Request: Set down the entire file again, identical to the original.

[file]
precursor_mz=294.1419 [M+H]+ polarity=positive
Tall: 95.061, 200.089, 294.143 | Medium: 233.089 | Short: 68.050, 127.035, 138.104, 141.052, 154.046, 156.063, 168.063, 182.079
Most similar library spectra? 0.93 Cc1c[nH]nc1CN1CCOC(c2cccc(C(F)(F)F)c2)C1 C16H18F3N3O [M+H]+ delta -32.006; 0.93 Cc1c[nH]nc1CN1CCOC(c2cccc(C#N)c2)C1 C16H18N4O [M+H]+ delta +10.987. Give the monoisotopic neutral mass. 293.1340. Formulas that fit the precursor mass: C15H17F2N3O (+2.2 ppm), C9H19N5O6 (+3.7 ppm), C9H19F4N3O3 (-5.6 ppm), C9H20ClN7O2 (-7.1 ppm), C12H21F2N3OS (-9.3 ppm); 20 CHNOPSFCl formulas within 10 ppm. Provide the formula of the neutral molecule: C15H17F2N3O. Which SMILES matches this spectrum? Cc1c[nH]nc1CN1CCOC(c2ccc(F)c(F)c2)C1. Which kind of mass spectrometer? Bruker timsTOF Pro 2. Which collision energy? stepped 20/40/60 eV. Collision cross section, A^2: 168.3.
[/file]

precursor_mz=294.1419 [M+H]+ polarity=positive
Tall: 95.061, 200.089, 294.143 | Medium: 233.089 | Short: 68.050, 127.035, 138.104, 141.052, 154.046, 156.063, 168.063, 182.079
Most similar library spectra? 0.93 Cc1c[nH]nc1CN1CCOC(c2cccc(C(F)(F)F)c2)C1 C16H18F3N3O [M+H]+ delta -32.006; 0.93 Cc1c[nH]nc1CN1CCOC(c2cccc(C#N)c2)C1 C16H18N4O [M+H]+ delta +10.987. Give the monoisotopic neutral mass. 293.1340. Formulas that fit the precursor mass: C15H17F2N3O (+2.2 ppm), C9H19N5O6 (+3.7 ppm), C9H19F4N3O3 (-5.6 ppm), C9H20ClN7O2 (-7.1 ppm), C12H21F2N3OS (-9.3 ppm); 20 CHNOPSFCl formulas within 10 ppm. Provide the formula of the neutral molecule: C15H17F2N3O. Which SMILES matches this spectrum? Cc1c[nH]nc1CN1CCOC(c2ccc(F)c(F)c2)C1. Which kind of mass spectrometer? Bruker timsTOF Pro 2. Which collision energy? stepped 20/40/60 eV. Collision cross section, A^2: 168.3.